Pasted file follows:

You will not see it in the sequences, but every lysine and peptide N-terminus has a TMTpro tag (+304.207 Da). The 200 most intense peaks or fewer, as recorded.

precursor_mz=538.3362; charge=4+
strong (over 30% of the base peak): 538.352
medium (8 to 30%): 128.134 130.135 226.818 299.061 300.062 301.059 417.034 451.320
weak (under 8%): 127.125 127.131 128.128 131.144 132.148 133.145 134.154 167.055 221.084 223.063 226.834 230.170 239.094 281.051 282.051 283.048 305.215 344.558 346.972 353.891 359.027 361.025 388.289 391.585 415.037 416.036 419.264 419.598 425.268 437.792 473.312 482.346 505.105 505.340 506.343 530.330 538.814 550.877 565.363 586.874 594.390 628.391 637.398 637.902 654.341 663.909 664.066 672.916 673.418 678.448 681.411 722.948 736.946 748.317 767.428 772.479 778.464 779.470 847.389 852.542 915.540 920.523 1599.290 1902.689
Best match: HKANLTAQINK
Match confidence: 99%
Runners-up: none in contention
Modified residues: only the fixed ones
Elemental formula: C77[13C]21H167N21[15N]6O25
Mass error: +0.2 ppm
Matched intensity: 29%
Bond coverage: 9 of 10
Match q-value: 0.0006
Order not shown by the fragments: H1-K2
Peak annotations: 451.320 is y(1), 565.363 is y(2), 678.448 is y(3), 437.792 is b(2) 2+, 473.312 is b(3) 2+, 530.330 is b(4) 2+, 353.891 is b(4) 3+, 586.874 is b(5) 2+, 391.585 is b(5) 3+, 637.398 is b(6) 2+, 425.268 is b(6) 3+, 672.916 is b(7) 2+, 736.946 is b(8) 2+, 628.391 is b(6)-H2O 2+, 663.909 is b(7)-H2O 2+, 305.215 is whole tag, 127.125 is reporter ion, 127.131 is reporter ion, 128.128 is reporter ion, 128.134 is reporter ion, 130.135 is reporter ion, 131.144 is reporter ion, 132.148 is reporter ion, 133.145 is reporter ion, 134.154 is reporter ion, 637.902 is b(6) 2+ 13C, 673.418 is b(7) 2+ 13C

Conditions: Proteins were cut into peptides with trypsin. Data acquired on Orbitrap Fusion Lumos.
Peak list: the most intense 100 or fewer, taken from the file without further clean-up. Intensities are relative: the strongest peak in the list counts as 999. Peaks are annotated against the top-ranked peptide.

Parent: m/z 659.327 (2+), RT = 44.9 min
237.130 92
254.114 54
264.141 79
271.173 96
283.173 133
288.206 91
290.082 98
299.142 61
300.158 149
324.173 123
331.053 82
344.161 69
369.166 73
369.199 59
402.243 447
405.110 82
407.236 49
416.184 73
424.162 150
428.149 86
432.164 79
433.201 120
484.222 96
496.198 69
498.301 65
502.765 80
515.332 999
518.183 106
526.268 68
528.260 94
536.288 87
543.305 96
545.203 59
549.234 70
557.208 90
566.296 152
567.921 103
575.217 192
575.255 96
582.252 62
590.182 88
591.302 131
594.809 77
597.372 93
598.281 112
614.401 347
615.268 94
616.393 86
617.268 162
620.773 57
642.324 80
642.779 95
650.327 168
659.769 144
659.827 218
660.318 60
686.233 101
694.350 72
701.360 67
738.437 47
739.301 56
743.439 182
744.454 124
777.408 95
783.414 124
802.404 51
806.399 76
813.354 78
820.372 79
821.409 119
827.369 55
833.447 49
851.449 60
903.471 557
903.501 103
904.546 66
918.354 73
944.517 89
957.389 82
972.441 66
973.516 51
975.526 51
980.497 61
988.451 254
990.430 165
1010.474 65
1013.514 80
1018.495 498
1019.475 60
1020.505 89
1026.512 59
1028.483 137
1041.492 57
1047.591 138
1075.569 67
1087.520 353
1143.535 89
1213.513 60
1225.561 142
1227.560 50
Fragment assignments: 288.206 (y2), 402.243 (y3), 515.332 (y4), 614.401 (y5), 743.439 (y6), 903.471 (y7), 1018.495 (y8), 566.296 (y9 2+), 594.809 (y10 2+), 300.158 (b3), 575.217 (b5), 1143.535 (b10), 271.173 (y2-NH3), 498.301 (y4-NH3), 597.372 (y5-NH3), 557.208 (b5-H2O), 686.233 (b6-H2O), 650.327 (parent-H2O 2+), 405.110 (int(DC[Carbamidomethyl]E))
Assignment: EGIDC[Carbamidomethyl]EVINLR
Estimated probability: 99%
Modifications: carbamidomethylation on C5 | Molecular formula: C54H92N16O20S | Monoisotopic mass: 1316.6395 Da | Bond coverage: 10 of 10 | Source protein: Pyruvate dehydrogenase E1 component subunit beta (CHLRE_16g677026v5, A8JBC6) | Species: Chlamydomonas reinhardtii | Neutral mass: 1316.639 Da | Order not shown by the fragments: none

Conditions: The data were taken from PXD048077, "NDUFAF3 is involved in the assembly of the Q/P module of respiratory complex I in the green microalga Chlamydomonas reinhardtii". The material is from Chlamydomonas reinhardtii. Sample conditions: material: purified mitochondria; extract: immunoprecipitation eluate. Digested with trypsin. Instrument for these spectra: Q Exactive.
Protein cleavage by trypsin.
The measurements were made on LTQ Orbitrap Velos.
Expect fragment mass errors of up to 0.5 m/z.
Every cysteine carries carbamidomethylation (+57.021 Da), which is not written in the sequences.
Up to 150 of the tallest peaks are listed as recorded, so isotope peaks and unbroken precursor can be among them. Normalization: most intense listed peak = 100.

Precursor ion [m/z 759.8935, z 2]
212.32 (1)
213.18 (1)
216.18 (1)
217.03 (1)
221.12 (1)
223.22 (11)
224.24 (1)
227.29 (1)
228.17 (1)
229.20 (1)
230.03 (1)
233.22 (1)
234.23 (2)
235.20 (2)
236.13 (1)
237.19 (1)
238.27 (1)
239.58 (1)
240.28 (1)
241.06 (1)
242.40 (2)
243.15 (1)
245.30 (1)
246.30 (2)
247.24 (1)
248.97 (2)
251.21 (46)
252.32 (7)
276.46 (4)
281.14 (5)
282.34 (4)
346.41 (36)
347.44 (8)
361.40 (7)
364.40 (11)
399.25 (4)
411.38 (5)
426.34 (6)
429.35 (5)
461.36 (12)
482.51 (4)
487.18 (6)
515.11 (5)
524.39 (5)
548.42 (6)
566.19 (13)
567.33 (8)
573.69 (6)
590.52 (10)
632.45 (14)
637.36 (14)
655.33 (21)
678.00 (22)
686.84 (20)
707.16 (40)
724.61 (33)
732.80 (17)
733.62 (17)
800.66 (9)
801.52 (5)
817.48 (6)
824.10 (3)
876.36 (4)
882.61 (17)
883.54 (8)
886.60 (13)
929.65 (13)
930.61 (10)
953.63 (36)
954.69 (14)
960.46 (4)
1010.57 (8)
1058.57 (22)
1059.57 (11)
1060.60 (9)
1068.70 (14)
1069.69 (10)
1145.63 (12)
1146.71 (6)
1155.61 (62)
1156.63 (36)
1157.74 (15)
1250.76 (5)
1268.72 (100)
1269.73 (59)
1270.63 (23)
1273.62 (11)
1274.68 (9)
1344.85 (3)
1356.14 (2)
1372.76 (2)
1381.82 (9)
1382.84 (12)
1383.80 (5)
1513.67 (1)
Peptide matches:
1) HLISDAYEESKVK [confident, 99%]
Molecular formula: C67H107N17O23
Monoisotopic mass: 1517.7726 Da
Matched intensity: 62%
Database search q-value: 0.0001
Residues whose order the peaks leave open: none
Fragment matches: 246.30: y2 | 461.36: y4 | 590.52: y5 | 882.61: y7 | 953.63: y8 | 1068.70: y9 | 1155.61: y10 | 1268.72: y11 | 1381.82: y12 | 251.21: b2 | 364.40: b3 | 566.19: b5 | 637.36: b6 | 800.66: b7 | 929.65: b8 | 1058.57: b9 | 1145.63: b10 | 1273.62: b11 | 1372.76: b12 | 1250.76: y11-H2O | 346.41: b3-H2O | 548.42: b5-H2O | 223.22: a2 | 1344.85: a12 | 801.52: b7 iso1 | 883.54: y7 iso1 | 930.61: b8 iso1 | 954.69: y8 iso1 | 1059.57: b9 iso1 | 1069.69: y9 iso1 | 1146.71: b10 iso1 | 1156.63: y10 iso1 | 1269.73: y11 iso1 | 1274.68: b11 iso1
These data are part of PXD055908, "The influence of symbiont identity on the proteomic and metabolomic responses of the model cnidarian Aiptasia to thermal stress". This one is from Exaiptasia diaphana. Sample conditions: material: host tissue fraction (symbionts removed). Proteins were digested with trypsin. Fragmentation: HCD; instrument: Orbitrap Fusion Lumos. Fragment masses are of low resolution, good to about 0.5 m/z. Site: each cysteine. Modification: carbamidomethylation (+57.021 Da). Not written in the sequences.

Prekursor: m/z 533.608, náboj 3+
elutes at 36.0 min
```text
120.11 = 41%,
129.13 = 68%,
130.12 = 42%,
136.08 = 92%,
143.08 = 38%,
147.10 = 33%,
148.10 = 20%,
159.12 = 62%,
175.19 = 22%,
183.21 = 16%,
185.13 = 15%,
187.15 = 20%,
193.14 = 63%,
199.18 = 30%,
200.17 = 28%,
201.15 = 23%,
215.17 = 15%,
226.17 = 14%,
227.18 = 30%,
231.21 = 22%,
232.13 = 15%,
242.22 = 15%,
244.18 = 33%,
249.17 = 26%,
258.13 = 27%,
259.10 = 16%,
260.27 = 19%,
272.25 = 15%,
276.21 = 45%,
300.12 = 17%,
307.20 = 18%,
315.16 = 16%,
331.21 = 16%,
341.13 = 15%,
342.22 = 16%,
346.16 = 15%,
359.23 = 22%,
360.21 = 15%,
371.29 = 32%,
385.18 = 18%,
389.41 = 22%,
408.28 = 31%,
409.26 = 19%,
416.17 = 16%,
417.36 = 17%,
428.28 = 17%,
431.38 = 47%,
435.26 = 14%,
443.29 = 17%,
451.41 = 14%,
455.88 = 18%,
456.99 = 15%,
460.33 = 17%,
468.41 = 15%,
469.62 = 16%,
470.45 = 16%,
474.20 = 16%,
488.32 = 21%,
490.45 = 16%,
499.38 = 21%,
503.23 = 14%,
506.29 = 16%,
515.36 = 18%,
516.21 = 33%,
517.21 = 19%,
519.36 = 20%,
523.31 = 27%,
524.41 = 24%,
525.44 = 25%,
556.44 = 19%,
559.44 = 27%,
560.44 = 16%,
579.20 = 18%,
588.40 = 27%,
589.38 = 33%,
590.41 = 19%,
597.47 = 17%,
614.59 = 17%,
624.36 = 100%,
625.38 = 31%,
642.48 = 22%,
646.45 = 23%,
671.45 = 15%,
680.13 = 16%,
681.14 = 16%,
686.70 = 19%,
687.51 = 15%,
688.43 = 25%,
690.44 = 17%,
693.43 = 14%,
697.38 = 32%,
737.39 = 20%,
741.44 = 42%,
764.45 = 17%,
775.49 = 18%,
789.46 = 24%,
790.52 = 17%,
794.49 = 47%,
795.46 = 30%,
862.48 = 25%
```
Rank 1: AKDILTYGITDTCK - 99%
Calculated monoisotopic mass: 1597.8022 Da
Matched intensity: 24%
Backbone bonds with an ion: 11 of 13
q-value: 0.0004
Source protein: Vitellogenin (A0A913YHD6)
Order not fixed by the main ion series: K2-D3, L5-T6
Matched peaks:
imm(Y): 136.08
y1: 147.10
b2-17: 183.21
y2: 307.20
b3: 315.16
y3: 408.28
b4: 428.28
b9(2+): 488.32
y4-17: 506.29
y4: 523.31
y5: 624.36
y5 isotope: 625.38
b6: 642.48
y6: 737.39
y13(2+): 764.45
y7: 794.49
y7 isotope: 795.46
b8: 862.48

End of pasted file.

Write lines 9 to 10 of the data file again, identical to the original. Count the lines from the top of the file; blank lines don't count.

Modified residues: only the fixed ones
Elemental formula: C77[13C]21H167N21[15N]6O25